Even since petitioner has been confined under maximum security at the Medical Facility he has managed to fashion and attempted to secrete various weapons and, when they were discovered by the authorities, he has announced that he planned to use them to kill someone.
The physicians responsible for the care of mentally afflicted patients at the Medical Facility certify that "Cathey is accorded the type of care and treatment available also in the Department of Mental Hygiene plus the safety precautions for which the California Medical Facility is equipped . . . Cathey is not treated with any less attention, regard, or sense of responsibility for his physical and mental welfare than any other patients of the institution who present similar problems."
Petitioner argues that the Department of Mental Hygiene has no authority to transfer a person committed to its jurisdiction to a facility of the Department of Corrections. It is contended that the following provisions of the Welfare and Institutions Code specifically limit allowable transfers:
"The Department of Mental Hygiene . . . may . . . transfer any inmate of a state institution under its jurisdiction to another such institution . . . in accordance with the provisions of Section 6700 of this code." (§ 163; italics added.)
"Whenever, in the opinion of the Director of Mental Hygiene, it appears that a person committed to the Department of Mental Hygiene for placement in a designated institution would be benefited by a transfer from that designated institution to another institution in the department, the director may cause the transfer of the patient or inmate from that institution to another institution under the jurisdiction of the department." (§ 6700; italics added.)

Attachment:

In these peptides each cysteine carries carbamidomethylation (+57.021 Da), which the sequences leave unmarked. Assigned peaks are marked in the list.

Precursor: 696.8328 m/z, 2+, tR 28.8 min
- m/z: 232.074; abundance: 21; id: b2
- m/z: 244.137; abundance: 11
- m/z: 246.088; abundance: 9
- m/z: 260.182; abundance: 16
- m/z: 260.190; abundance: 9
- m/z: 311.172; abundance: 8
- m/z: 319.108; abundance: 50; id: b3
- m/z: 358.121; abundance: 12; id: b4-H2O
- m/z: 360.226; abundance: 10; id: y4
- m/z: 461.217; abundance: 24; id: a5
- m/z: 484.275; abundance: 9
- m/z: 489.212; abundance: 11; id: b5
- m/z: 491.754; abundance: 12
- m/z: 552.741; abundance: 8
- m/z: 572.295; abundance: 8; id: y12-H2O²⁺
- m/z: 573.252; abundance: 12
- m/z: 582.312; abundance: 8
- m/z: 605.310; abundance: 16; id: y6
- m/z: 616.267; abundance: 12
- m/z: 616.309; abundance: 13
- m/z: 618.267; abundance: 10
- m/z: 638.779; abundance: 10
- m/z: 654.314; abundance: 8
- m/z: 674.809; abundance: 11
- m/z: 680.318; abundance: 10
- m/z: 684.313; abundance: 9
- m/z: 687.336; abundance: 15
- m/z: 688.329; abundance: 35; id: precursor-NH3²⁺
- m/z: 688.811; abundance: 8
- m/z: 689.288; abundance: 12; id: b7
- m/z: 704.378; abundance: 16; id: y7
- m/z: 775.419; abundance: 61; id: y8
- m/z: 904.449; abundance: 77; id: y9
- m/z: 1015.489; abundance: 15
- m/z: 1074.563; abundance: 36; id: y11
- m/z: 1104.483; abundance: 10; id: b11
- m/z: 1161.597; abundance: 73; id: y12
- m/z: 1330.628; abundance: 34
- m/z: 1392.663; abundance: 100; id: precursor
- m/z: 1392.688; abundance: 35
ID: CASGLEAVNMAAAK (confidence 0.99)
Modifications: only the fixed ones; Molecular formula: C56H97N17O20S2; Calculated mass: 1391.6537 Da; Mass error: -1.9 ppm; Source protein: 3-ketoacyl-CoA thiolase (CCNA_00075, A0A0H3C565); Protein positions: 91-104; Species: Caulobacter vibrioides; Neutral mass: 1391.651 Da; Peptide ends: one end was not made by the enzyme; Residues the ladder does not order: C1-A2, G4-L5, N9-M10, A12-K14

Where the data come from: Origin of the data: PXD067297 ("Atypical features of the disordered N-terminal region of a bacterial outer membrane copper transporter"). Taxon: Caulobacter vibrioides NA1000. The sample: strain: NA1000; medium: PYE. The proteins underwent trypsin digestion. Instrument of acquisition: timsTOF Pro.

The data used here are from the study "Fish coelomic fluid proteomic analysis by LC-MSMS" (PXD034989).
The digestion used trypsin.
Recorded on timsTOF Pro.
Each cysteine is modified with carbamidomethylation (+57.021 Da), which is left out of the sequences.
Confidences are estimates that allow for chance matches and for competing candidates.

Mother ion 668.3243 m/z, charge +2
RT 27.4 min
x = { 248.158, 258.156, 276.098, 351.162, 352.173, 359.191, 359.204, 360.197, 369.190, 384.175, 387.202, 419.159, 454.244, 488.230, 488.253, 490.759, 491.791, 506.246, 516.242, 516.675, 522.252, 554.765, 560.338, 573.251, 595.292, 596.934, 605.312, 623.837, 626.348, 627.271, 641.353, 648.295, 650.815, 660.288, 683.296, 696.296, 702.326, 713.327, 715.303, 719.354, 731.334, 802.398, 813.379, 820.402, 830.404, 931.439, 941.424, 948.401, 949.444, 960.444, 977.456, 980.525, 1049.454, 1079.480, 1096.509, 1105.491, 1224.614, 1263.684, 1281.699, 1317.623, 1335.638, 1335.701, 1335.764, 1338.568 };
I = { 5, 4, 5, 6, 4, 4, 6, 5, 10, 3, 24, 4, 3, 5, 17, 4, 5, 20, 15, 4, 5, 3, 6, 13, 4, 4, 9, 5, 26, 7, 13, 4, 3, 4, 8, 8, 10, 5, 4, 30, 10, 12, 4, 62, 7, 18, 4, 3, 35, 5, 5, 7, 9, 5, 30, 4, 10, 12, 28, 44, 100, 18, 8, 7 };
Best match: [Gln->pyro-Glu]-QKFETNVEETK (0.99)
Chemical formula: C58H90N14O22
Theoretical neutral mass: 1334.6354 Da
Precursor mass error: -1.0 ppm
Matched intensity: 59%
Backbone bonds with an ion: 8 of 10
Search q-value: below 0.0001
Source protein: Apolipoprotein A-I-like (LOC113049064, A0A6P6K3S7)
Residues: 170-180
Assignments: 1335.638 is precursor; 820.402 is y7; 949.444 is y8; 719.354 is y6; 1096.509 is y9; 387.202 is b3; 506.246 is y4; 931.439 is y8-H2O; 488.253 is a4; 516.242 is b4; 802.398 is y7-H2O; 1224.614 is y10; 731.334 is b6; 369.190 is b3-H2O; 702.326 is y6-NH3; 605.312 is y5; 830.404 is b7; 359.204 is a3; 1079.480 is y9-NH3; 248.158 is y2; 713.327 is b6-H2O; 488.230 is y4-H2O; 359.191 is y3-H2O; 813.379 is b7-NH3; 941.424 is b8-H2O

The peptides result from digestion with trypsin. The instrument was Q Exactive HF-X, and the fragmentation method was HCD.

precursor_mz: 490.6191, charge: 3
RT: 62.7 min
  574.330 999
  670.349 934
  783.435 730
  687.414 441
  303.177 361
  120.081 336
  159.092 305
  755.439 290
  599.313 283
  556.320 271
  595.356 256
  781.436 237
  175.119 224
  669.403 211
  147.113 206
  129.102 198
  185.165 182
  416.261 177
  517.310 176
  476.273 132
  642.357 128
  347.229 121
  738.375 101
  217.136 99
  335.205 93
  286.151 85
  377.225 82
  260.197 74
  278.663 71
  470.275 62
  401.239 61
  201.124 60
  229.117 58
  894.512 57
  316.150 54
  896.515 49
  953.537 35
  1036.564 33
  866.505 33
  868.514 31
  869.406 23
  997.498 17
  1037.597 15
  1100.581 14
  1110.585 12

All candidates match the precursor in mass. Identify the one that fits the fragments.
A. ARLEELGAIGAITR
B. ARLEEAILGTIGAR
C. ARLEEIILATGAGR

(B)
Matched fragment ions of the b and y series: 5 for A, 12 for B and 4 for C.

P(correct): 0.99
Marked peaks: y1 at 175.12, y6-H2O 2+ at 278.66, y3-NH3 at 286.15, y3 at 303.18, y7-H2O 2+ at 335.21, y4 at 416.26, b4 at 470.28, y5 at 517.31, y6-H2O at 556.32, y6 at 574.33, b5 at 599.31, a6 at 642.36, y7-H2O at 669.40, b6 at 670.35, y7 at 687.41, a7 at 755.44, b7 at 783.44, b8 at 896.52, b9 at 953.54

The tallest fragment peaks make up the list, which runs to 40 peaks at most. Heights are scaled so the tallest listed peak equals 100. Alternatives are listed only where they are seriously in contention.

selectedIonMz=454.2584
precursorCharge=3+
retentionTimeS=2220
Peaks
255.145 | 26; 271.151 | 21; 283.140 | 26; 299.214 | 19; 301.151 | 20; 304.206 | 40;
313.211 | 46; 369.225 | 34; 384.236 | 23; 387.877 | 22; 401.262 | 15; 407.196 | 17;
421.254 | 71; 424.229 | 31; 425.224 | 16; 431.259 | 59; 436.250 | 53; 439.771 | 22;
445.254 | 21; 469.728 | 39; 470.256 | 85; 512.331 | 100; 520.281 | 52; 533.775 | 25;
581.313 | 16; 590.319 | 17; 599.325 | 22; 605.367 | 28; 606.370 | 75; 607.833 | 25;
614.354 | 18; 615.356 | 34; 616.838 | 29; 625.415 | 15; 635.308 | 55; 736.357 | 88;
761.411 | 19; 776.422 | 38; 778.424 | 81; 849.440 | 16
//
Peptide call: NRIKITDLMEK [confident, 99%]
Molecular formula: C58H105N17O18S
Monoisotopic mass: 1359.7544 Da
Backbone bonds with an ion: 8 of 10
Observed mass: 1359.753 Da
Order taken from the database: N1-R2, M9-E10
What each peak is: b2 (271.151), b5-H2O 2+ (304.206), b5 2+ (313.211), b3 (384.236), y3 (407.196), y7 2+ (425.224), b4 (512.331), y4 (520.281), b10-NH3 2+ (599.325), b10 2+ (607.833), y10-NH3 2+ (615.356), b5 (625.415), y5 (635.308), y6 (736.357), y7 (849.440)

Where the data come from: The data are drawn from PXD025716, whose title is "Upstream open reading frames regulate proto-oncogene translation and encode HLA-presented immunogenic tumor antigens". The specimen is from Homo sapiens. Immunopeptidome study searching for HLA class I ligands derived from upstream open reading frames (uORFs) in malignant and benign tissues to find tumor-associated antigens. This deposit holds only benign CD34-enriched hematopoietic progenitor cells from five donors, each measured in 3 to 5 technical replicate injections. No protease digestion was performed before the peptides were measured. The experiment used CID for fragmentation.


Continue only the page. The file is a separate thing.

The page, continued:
"The Director of Mental Hygiene may authorize the transfer of persons from any institution within the department to any institution authorized by the Federal Government to receive such person." (§ 164; italics added.)
Other statutes authorize transfers of persons under the custody of the Department of Corrections and the Youth Authority.  We cannot agree that the foregoing specifications of permitted transfers preclude the transfer of this petitioner in accord with the above quoted interagency agreement entered into under section 11256 of the Government Code. A holding that because some transfers are expressly authorized by statute the two departments here concerned cannot effectually agree, pursuant to section 11256, to the subject transfer of petitioner, would cast grave doubt on the utility of that section, for it might then be argued that no agency could contract with another department for services or facilities which the first agency itself was not expressly authorized by statute to provide.  "[G]overnmental officials may exercise such additional powers as are necessary for the due and efficient administration of powers expressly granted by statute, or as may fairly be implied from the statute granting the powers." ( Dickey v. Raisin Proration Zone No. 1 (1944), 24 Cal.2d 796, 810  [ 151 P.2d 505, 157 A.L.R. 324].)
The Youth Authority may transfer persons over 18 years of age who are subject to its control to the Medical Facility, the State Prison at Soledad, the Institution for Women at Corona, or the Institution for Men. (Wel. Inst. Code, § 1755.5.) Also the authority may "make use of law enforcement, detention, . . . medical, educational, correctional, segregative and other facilities, institutions and agencies, whether public or private, within the State." (Welf. Inst. Code, § 1753; see People v. Scherbing (1949), 93 Cal.App.2d 736, 740 [ 209 P.2d 796].)